Worth watching the whole thing.
CNN’s Scott Andrew wrote a story advising people to not share old photos on Facebook.
In an act of social media solidarity with high school seniors who are finishing out their final semester at home, Facebook users are sharing their own senior photos with the hashtag #ClassOf2020.
It’s a sweet sentiment, sure, but beware: Your post could help potential hackers crack into your private accounts, according to the Better Business Bureau, a nonprofit that tracks, among other things, internet scams.
Malevolent scammers can scan sites for this hashtag and find the name of your high school and your graduating year — two common online security questions. And if your social media account isn’t locked up, they can find out a lot more about you.
So before you share, the bureau suggests you tighten your security settings so strangers can’t find your information as easily and regularly change the security questions you use to access online banking and other services.
This gets the issue completely backwards.
The problem is not that people share photos of senior photos online. That is a completely normal, human thing to do. For many of us, our senior photos have been online for years due to other people uploading scans of our yearbooks.
No, the problem here–and the one that really deserves more coverage–is that banks and other businesses continue to insist on using security questions to protect accounts in 2020.
There is zero security in security questions, and it should be a scandal that so many institutions still force customers to use them.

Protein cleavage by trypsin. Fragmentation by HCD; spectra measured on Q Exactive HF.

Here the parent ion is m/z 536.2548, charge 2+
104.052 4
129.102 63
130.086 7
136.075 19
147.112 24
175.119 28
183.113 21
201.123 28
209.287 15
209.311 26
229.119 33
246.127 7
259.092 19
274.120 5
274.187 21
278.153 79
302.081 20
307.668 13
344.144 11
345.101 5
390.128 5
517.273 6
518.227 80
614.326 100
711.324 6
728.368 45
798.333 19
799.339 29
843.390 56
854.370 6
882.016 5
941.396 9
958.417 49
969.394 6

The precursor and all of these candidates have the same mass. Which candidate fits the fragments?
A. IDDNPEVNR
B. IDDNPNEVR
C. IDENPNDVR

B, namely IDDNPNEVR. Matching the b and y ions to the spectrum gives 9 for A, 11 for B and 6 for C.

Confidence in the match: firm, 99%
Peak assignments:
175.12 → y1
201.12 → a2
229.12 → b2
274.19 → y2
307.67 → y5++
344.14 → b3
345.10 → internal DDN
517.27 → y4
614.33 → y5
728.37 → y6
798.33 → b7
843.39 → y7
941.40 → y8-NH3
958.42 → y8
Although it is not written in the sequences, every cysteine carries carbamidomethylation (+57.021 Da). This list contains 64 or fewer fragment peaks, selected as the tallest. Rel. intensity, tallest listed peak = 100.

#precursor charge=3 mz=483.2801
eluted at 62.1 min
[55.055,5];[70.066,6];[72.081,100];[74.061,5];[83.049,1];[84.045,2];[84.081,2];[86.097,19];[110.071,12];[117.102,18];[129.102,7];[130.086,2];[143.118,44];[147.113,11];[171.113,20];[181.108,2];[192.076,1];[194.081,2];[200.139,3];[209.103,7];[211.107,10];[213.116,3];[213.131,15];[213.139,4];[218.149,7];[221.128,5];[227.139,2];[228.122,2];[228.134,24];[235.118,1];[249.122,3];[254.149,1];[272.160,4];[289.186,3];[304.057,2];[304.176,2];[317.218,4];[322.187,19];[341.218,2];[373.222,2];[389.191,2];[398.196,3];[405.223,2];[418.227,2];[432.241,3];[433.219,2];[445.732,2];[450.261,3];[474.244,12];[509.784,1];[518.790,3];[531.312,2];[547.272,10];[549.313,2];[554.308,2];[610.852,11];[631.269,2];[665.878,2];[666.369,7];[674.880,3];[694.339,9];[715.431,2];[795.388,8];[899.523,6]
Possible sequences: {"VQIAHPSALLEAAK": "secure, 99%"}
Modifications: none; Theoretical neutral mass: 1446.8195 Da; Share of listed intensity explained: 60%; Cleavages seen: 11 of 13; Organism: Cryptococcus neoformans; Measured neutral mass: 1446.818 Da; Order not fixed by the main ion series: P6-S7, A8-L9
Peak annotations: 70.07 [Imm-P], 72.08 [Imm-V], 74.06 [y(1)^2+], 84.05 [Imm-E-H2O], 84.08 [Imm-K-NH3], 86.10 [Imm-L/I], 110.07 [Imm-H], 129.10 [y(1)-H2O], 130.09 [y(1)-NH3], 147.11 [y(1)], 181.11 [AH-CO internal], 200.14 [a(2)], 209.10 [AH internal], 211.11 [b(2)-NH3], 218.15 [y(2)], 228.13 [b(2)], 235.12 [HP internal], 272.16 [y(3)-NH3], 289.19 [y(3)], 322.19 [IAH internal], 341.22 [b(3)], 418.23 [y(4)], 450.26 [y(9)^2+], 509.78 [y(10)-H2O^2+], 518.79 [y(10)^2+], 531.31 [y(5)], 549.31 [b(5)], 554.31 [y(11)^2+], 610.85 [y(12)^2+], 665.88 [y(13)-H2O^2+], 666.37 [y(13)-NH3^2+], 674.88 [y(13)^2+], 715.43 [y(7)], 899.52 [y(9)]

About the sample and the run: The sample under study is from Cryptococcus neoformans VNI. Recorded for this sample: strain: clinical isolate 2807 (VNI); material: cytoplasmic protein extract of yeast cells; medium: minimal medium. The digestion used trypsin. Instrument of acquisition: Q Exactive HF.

Twitter user Peter Hague recently noticed a fairly typical example of how CNN has become little more than a clickbait site at times, with almost no quality control in the articles it publishes.
The article in question concerns a tweet that Elon Musk sent about an asteroid that will make a near-Earth approach in 2029.
The CNN headline blasts Musk for hyping a non-existent threat,
Despite Elon Musk’s alarmist tweet about an asteroid hitting Earth, NASA says there is no known threat
Ugh. Elon’s at it again talking crazy. So what did Musk say? According to the first three paragraphs, Musk apparently tweeted that an asteroid is going to hit the Earth even though NASA disagrees,
Elon Musk, CEO of SpaceX and Tesla, tweeted that a “big rock” is going to hit Earth, and that we “currently have no defense.”
But NASA, seems to disagree.
Musk’s tweet was a response to another by comedian and podcaster Joe Rogan, who shared an article reporting that NASA has begun preparations for the 1,100-foot-wide asteroid Apophis, which is scheduled to pass by Earth on April 13, 2029. Apophis named after an Egyptian god of death.
Jesus, Elon, stop scaring people into thinking Apophis is going to hit the planet. Lets go to Twitter and reply to his tweet to that effect.
So Joe Rogan made a tweet about Apophis, and Elon Musk retweeted him in order to add that this particular asteroid poses little threat to the Earth but that “a big rock will hit Earth eventually & we currently have no defense.”
Don’t worry, though, CNN’s Leah Asmelash isn’t going to let the facts get in her way.
Musk didn’t elaborate on what he meant by “big rock,” so it’s hard to know what he was actually referring to.
NASA’s website, though, clearly says, “No known asteroid poses a significant risk of impact with Earth over the next 100 years.”